By Elizabeth Whitman
If you’ve ever explored the tidal creek systems of Abaco, you’ve probably noticed that they are a preferred hangout for juvenile green sea turtles. Abundant seagrass food resources and refuge from predators make these creeks attractive to turtles who will remain there for 10-20 years while they grow and mature to reproductive age.
FIU and FRIENDS are now conducting research into what factors affect the habitat use of green sea turtles, and in turn, how green sea turtles are affecting creek ecosystems through grazing on seagrasses. To do so, I have set up exclosure experiments in the tidal creek systems of the Bight of Old Robinson, Snake Cay, and Hill’s Creek.
All cages were constructed on snorkel using cable ties, rebar stakes, and poultry netting. Full excluder cages fully enclose approximately 3.6 meter square plots and exclude all organisms smaller than the mesh size. Cage controls have one open side to allow fish and turtles to enter the enclosed area.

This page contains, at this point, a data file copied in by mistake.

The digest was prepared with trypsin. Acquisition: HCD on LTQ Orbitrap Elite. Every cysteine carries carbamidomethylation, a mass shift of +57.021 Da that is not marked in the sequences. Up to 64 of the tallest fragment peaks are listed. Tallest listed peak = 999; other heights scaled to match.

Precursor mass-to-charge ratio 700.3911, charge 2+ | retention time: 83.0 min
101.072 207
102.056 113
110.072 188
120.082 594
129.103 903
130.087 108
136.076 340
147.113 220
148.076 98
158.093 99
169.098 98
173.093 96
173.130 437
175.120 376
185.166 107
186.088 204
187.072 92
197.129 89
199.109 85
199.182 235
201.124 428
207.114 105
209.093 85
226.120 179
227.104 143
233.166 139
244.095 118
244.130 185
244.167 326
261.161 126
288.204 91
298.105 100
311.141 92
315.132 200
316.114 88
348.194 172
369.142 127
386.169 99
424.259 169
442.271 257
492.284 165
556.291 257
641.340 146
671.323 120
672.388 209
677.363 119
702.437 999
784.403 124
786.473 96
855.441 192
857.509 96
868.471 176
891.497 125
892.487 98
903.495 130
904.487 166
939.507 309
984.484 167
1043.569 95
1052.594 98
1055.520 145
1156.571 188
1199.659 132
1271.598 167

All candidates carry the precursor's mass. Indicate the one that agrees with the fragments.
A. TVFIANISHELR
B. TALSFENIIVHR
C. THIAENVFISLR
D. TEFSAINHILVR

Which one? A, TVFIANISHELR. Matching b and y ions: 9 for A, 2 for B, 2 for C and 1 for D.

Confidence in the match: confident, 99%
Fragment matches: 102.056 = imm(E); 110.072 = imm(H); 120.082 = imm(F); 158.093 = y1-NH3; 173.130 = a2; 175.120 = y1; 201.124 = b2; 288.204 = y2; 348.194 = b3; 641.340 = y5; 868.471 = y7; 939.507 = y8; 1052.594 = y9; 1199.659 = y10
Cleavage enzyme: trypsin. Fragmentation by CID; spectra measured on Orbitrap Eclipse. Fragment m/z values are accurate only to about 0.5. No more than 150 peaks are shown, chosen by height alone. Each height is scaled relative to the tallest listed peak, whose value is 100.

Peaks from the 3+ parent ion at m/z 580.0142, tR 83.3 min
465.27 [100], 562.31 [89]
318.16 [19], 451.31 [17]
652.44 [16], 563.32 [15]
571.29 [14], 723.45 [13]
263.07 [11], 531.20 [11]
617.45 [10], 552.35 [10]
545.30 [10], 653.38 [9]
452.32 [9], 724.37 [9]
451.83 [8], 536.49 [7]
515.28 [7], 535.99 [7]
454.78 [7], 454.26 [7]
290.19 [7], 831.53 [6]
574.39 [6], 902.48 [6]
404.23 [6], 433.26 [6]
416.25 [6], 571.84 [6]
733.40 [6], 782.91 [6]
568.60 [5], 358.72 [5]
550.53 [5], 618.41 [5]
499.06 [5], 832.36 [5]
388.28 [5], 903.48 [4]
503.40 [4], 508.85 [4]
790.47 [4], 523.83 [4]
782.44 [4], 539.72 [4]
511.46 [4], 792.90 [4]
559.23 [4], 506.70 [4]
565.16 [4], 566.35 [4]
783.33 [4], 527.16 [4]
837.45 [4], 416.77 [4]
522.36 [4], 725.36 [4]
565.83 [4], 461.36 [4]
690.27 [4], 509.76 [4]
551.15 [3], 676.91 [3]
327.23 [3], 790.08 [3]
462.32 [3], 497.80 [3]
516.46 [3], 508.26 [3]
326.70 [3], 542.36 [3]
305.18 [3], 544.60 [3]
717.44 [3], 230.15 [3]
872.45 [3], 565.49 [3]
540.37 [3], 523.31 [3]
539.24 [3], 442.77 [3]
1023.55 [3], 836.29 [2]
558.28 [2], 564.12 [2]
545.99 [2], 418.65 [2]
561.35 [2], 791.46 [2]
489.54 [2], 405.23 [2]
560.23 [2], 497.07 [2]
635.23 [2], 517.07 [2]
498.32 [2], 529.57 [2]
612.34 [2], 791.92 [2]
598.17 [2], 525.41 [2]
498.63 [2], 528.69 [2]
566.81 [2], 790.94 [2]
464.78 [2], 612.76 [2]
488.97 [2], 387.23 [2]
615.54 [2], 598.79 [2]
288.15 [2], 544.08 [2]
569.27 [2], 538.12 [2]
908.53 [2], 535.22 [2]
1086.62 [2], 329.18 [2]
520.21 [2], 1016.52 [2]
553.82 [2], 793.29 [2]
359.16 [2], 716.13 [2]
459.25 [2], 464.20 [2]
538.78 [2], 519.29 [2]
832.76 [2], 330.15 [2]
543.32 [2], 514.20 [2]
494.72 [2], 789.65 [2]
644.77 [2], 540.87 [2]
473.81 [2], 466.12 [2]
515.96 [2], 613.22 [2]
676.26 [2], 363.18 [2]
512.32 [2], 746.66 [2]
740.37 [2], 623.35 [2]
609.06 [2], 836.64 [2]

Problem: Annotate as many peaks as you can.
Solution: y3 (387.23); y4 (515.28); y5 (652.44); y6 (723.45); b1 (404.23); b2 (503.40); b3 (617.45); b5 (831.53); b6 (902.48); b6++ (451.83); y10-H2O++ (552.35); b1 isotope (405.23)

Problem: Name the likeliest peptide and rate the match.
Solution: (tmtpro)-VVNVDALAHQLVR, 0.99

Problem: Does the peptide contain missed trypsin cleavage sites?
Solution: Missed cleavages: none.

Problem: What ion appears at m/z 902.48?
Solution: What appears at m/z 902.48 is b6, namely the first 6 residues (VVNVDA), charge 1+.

Control plots are marked by single rebar stakes, and all plots are marked with a buoy that is visible on the surface of the water at high tide. Written on the buoys is the word “RESEARCH” and Friends of the Environment’s phone number so they can be contacted with any questions or concerns regarding the project.
Data collection will include assessments of seagrasses and macroalgae abundance within each plot and seagrass and water samples will be analyzed upon my return to my lab at Florida International University.
The results of this study will allow us to identify factors affecting feeding behavior of green turtles such as food quality and availability within tidal creek habitats.